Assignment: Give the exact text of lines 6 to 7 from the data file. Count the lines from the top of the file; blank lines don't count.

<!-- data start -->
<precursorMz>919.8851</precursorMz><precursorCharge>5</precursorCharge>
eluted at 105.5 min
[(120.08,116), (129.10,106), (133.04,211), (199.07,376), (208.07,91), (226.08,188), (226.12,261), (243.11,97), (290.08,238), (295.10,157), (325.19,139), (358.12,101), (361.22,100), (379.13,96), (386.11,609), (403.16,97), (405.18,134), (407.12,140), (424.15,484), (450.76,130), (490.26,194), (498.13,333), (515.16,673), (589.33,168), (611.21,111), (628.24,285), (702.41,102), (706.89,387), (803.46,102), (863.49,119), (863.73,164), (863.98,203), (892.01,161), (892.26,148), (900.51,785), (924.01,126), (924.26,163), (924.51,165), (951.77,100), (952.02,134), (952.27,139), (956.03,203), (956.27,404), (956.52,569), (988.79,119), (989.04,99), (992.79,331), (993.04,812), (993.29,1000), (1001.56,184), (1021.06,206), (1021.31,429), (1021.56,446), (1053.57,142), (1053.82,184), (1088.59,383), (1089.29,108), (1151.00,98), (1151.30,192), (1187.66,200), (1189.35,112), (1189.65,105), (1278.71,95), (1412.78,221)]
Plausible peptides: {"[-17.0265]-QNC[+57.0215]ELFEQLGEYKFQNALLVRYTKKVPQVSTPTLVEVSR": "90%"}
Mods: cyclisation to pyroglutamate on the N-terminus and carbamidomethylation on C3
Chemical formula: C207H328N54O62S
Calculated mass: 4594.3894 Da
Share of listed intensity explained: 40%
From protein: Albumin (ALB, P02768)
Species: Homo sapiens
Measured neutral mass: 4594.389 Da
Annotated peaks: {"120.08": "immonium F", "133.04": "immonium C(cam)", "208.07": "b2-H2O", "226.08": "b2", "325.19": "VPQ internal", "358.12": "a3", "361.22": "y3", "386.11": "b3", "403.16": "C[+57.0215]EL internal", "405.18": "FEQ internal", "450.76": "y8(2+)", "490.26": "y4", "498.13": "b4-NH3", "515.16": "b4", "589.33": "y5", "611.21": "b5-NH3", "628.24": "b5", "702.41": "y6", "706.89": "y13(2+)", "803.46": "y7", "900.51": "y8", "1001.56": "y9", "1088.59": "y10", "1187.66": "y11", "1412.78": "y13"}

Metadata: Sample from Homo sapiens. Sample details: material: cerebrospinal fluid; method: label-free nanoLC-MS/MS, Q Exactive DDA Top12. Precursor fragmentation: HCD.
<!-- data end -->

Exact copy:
Chemical formula: C207H328N54O62S
Calculated mass: 4594.3894 Da